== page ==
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Re: [reiserfs-list] Re: benchmarks

To: Ragnar Kjørstad <reiserfs@xxxxxxxxxxxxxxxxxxx>
Subject: Re: [reiserfs-list] Re: benchmarks
From: Xuan Baldauf <xuan--reiserfs@xxxxxxxxxxx>
Date: Tue, 17 Jul 2001 00:00:30 +0200
Cc: Nikita Danilov <NikitaDanilov@xxxxxxxxx>, Russell Coker <russell@xxxxxxxxxxxx>, Chris Wedgwood <cw@xxxxxxxx>, rsharpe@xxxxxxxxxx, Seth Mos <knuffie@xxxxxxxxx>, Federico Sevilla III <jijo@xxxxxxxxxxxxxxxxxxxx>, linux-xfs@xxxxxxxxxxx, reiserfs-list@xxxxxxxxxxx
References: <Pine.BSI.4.10.10107141752080.18419-100000@xxxxxxxxxxxxx> <3B5169E5.827BFED@xxxxxxxxxxx> <20010716210029.I11938@xxxxxxxxxxxxx> <20010716101313.2DC3E965@xxxxxxxxxxxxxxxxx> <3B52C49F.9FE1F503@xxxxxxxxxxx> <15186.51514.66966.458597@xxxxxxxxxxxxxxxx> <3B5341BA.1F68F755@xxxxxxxxxxx> <15187.18225.196286.123754@xxxxxxxxxxxxxxxx> <3B534B74.BDE19961@xxxxxxxxxxx> <20010716223240.D14564@xxxxxxxxxxx>
Sender: owner-linux-xfs@xxxxxxxxxxx

Ragnar Kjørstad wrote:

> > > For each open file you have:
> > >
> > >  struct file (96b)
> > >  struct inode (460b)
> > >  struct dentry (112b)
> > >
> > > at least. This totals to 668M of kernel memory, that is, unpageable.
> >
> > As I said below, the NFS server should be a user-space daemon..
>
> But the datastructures mentioned above would still be kernel-memory, so
> that will not solve the problem.

Actually, you are right. :-(

But once there is a filesystem change notification API, a userspace NFS
server application could create a "catch-all" notification rule which says
that it should be informed about every change within the whole VFS,
including deletion of objects (like a file or a filename). All the tracking
and NFS client notification then becomes a swappable user space problem.

If Nikita does not like 1M open files by filedescriptor on a server due to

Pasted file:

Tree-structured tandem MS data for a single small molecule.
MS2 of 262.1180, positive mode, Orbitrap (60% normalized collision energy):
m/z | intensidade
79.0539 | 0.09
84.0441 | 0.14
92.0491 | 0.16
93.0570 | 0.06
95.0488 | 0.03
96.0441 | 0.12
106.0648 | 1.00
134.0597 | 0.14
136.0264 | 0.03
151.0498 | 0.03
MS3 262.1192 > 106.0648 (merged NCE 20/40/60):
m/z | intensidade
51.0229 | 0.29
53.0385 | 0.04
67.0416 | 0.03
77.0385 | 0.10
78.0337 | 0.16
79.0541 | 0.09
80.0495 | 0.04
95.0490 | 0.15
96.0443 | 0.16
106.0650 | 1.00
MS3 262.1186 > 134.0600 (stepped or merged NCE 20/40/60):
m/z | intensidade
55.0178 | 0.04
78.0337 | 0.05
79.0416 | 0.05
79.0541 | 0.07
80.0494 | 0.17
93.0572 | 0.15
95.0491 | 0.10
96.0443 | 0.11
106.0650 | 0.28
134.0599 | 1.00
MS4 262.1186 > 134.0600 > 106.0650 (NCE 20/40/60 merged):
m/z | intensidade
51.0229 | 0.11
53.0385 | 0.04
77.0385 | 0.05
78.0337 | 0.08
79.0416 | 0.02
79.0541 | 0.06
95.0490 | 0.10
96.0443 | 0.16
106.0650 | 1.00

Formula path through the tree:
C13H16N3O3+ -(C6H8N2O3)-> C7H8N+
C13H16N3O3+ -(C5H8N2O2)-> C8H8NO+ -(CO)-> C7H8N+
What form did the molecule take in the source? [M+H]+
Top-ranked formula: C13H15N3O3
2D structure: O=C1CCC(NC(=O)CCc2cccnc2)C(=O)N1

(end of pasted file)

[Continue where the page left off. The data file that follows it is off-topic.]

memory scalability reasons, maybe he does like 1M accessible files by
object_id|inode. Then the server issues virtual NFS filehandles to clients
and stores internally which inode number maps to which virtual NFS
filehandles. For every file deleted, the NFS server checks which clients to
notify using the network. If this is not possible, then it is a
disconnected-operation-problem.

Or let it say the other way around: an inode number is a "ticket for
accessing a specified file on the server, issued by the server". This inode
number is state. (The same applies to directory cookies). Just because
currently the ticket cannot be invalidated by the server, it does not loose
its property to be state, it only is state which is never released. Because
the more files are opened by NFS on the server, the more state is given to
the client. Because the state is not released (the server has to accept
requests to files whose inode numbers have been sent some reboots before),
NFS imposes the nfs server to have a memory leak by design - or to be broken
in another way by design (like risking to refer a different file by the same
object_id; requiring the server to have unique object_ids over indefinite
space and time while object_ids are limited; requiring the server to use
only a limited amount directory cookies over indefinite space and time, thus
requiring reiserfs to be unneccessarily inefficient for directories (yet it
is more efficient than many other filesystems)).

Xuân.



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